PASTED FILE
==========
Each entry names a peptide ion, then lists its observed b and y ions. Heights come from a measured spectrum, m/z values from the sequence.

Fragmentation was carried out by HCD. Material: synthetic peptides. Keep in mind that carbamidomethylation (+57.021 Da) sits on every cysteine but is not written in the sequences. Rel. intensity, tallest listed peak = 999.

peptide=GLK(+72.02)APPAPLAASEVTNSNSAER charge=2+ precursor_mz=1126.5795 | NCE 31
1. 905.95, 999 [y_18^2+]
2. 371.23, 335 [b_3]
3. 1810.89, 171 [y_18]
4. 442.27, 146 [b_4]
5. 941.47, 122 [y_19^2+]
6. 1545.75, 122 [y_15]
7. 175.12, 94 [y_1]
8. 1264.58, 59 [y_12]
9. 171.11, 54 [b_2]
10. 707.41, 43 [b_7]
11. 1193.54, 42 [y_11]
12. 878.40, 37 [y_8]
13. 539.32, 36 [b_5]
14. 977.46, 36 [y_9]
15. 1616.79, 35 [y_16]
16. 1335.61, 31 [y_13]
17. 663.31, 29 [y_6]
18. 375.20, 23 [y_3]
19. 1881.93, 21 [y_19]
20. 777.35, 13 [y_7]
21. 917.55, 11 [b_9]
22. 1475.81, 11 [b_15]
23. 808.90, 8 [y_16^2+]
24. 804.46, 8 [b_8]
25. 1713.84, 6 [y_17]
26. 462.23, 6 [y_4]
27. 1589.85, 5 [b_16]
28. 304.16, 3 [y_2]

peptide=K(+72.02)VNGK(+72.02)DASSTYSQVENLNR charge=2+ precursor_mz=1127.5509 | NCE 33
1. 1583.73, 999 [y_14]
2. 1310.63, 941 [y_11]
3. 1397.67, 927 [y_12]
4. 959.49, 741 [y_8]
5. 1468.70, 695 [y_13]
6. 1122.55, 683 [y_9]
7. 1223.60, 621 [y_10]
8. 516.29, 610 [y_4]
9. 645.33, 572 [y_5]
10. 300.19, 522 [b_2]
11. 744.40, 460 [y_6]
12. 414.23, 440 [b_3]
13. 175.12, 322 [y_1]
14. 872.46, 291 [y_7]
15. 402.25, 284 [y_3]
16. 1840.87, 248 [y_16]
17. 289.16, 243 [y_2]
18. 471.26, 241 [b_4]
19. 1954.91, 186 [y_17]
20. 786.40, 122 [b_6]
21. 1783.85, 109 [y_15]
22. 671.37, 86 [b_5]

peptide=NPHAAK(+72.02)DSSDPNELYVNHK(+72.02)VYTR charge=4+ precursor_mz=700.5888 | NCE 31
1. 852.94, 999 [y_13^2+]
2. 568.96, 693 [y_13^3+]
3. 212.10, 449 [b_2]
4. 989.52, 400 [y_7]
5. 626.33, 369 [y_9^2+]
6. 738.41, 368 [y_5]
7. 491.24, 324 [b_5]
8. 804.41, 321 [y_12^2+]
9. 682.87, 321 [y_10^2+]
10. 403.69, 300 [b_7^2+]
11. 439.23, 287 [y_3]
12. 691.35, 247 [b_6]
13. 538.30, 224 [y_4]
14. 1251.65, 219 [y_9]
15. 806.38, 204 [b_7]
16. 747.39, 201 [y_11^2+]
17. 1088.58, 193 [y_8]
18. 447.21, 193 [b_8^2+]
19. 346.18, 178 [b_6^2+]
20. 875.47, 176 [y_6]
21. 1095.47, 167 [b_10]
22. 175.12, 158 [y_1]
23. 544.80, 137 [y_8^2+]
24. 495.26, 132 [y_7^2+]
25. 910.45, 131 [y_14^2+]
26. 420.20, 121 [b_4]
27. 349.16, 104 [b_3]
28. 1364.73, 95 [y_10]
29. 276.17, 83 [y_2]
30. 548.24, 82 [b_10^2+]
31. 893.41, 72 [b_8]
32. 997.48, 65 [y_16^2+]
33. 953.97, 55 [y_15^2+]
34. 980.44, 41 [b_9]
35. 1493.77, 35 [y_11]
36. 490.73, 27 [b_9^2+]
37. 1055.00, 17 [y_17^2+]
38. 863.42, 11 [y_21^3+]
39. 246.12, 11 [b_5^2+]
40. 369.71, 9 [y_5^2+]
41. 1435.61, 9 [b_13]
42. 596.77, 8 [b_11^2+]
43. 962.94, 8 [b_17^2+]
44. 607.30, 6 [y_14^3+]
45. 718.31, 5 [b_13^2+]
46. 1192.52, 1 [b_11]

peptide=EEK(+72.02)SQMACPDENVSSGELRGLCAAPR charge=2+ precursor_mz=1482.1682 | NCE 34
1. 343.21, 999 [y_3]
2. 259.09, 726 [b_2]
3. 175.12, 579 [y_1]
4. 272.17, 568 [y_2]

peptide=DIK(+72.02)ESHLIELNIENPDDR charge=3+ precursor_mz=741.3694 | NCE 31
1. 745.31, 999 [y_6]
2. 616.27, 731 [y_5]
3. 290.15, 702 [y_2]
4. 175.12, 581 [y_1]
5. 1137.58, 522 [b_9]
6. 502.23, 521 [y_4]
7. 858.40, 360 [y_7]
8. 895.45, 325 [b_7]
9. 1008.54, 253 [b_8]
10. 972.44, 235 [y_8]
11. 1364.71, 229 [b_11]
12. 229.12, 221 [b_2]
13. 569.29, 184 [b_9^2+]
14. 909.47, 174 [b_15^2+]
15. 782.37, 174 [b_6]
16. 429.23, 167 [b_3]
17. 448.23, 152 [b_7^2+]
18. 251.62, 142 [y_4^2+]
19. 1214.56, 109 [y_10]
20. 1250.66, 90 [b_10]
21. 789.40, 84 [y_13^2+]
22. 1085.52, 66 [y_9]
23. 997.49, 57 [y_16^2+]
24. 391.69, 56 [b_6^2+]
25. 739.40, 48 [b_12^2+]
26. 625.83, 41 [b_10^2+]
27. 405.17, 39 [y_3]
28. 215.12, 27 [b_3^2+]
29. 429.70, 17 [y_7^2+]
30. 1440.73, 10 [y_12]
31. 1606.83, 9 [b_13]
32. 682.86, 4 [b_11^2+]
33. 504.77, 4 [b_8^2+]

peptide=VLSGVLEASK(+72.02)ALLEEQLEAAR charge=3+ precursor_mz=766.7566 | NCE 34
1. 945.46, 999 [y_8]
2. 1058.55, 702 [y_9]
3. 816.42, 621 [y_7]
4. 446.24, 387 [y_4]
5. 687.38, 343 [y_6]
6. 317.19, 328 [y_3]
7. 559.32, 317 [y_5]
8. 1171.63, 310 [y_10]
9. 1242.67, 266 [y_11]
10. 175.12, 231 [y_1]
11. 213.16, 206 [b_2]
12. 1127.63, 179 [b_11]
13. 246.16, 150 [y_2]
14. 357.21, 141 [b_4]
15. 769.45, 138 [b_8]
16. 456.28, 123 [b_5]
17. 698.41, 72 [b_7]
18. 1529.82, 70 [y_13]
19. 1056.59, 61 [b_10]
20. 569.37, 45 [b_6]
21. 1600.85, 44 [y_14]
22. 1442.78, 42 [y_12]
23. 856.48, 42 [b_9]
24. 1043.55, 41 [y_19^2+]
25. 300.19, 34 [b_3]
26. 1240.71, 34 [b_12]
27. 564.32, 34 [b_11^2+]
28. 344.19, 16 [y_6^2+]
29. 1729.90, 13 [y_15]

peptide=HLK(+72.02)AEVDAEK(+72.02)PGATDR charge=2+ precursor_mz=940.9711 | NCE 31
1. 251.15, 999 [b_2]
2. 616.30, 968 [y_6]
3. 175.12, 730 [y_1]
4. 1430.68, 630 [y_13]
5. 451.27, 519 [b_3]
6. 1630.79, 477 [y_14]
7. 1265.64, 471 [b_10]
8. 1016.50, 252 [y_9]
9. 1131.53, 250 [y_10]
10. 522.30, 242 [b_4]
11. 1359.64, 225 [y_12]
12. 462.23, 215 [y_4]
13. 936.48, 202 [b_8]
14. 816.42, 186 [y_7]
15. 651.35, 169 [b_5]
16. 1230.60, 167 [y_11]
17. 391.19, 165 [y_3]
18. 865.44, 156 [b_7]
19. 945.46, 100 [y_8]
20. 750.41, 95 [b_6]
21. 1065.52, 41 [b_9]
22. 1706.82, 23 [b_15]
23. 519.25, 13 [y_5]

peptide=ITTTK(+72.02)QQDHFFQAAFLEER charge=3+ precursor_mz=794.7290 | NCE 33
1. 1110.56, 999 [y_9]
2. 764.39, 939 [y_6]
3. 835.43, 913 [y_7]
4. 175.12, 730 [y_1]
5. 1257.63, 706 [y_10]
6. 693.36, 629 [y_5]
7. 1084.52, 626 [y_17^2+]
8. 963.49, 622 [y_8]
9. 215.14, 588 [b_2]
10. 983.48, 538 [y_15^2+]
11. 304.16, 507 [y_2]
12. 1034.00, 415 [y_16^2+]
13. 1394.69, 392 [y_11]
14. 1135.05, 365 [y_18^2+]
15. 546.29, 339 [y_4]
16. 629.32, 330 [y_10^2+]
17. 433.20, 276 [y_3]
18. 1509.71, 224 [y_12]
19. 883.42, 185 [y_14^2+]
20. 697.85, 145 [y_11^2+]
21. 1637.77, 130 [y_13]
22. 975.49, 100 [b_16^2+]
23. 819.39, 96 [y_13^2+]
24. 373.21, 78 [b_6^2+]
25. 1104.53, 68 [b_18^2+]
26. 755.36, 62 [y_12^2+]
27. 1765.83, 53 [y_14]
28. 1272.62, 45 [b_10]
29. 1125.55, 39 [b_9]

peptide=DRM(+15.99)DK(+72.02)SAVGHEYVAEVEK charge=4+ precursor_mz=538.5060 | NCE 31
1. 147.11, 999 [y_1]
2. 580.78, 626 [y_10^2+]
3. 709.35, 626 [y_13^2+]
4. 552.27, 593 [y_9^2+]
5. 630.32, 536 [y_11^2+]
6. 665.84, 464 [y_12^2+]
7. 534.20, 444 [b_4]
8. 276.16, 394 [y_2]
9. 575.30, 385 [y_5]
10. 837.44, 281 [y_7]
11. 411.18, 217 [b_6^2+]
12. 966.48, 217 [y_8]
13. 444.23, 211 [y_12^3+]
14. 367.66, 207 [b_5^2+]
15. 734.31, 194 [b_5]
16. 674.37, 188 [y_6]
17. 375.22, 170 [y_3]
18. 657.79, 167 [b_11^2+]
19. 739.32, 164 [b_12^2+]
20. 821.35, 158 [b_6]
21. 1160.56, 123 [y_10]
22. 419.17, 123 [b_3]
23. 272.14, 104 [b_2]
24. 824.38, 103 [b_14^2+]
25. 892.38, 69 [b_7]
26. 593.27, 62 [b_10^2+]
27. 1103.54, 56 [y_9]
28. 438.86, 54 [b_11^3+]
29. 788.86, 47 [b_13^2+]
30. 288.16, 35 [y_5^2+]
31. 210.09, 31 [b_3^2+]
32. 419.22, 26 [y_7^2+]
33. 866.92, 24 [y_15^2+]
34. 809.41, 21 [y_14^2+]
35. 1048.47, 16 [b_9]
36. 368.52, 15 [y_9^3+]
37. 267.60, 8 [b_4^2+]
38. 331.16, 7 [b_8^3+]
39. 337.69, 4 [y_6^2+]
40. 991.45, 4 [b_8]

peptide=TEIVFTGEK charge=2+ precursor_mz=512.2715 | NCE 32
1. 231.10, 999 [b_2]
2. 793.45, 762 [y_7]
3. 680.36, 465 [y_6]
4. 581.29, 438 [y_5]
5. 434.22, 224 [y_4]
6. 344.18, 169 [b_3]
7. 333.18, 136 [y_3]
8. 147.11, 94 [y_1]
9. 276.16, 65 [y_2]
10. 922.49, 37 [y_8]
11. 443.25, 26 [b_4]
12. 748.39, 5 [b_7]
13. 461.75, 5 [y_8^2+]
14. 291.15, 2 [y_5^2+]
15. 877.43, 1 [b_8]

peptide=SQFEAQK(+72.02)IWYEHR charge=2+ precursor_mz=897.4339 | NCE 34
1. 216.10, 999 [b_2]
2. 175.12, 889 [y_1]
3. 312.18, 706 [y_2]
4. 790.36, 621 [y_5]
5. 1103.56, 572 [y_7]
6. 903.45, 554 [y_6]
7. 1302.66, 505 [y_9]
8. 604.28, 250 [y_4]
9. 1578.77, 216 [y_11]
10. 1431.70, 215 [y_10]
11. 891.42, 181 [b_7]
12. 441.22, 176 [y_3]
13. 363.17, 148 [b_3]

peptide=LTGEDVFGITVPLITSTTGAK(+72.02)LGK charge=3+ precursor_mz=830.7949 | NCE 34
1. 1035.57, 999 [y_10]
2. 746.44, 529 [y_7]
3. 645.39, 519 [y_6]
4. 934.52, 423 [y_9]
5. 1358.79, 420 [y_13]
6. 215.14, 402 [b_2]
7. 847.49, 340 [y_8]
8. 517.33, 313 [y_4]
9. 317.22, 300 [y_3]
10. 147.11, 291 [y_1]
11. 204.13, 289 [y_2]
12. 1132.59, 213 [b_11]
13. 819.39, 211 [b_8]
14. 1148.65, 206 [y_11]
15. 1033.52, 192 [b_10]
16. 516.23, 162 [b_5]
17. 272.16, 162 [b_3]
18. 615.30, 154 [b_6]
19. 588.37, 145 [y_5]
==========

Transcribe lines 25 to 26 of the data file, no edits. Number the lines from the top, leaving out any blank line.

22. 1475.81, 11 [b_15]
23. 808.90, 8 [y_16^2+]